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Username: RayF
Date/Time: Tue, February 5, 2002 at 8:52 PM GMT
Browser: Microsoft Internet Explorer V5.5 using Windows NT 5.0
Subject: footnote


as a footnote to this, what we have seen are additonal costs being attributed today to ICANN's "cost recovery" process.  This includes unanticipated costs with:

1)the .name registry over exclusive e-mail services
2)the .pro registry over marketing expenditures
3)the .coop registry over exclusive registry/registrar abilities 
4)Unexpected legal expenditures as a result of the the .biz lottery scheme 

Each of these examples, to me, were nothing short of an attempt by each "winning" applicant to overcome weak, per-unit pricing models.  My point with Afilias is that they probably will be able achieve positive cash flows but at the expense of some stated proof-of-concept objectives - such as the execution of a sound marketing plan. 

The ICANN process clearly placed the marketing burdon upon the first round registries/applicants.  Yet marketing budgets were not built into the per-unit pricing model (at the 90% confidence level) by these winning applicants.  Is it not reasonable that Afilias would have garnered 700,000 units today at $10 each instead of $5.75 allowing some wiggle room for sound marketing execution?  I think so.  Instead, actual cash flows are not allowing for it, imo, and certain proof-of-concept objectives are unable to be fulfilled as a direct result.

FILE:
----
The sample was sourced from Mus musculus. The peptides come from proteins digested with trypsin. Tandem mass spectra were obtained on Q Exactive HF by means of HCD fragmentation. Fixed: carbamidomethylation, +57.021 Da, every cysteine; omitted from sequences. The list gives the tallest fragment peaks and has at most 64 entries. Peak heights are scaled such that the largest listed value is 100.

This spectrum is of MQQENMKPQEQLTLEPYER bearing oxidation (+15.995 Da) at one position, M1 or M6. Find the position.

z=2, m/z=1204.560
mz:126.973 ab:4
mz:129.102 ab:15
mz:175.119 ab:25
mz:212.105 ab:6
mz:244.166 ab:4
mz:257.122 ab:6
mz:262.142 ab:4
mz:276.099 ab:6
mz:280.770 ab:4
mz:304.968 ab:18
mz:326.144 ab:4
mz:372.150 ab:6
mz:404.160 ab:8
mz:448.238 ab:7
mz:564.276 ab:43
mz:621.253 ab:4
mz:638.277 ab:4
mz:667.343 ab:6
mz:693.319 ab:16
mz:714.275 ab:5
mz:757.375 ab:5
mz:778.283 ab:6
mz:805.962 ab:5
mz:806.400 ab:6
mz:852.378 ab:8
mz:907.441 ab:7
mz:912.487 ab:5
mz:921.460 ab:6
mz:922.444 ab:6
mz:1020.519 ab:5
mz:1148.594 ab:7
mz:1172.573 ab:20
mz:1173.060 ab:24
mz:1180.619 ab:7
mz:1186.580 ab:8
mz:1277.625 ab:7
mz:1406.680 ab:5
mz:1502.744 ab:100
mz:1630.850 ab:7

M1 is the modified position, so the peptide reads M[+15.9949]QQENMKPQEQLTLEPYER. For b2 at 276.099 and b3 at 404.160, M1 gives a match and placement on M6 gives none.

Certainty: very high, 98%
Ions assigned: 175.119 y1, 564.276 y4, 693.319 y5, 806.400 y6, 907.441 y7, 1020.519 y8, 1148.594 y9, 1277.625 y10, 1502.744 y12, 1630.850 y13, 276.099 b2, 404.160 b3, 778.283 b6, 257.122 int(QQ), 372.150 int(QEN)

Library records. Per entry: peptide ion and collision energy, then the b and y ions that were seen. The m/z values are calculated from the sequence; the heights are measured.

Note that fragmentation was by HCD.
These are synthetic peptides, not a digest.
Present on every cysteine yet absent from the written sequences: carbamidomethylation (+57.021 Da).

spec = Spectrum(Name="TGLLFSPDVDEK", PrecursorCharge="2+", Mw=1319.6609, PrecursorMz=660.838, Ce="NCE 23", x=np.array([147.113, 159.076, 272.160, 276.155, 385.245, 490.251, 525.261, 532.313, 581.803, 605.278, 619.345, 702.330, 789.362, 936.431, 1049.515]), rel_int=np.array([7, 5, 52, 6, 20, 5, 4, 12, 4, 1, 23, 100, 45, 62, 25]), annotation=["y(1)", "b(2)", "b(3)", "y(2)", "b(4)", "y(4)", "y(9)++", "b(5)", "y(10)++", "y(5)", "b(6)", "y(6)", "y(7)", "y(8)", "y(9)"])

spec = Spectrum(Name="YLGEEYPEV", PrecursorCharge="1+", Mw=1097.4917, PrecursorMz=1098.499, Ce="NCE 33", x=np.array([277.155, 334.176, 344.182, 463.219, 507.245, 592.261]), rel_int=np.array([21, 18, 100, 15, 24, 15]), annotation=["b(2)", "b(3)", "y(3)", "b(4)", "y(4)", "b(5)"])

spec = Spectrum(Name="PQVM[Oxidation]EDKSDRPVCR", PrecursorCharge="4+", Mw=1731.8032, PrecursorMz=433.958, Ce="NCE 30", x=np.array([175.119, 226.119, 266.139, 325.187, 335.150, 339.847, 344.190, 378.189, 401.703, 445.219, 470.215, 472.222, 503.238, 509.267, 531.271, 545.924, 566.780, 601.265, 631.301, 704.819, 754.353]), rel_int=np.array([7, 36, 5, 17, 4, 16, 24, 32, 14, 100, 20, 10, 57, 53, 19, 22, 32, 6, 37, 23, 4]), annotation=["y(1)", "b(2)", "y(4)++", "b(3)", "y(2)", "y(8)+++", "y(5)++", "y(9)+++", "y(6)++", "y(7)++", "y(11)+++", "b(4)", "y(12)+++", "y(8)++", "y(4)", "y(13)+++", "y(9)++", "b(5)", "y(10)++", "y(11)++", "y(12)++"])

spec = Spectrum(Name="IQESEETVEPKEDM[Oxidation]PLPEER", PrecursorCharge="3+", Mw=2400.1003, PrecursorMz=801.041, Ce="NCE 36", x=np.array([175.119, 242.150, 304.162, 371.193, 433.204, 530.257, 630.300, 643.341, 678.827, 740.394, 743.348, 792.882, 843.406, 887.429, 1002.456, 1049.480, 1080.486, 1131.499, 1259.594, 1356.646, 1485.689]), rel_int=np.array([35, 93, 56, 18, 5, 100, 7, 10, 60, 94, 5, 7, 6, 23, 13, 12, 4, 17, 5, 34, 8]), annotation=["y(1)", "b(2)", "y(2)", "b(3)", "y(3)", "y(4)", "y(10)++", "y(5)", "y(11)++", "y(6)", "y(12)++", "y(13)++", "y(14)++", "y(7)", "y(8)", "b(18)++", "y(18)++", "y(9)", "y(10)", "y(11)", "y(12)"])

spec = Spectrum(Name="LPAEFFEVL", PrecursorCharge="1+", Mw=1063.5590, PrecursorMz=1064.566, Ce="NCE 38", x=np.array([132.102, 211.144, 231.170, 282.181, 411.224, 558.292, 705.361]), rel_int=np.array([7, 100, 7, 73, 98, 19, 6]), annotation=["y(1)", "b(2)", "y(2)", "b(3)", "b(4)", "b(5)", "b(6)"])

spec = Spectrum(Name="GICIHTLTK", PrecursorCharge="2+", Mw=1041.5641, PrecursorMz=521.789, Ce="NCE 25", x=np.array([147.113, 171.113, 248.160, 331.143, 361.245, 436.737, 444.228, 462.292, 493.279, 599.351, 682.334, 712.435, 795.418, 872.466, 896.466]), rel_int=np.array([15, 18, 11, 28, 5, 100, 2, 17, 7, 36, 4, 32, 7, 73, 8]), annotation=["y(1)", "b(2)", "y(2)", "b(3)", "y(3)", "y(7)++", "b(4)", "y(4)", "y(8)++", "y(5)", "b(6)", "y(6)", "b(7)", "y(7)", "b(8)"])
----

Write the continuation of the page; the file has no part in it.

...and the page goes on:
NSI-Registrar, for example, carries a gross margin of about $15 per .info & .biz registration per year.  As of 12/31, NSI-Registrar had a combined 160,000 unit registrations in info & biz, more than any other registrar.  That's $2.5M in margin rivaling the revenues of each of the new registries (info & biz).  To my knowledge, none of the registrars are being required to perform marketing strategies - or definition - of the new TLD's.  Chosen TLD financial models - including per unit pricing - have failed or retarded certain proof-of-concept objectives (such as true competition).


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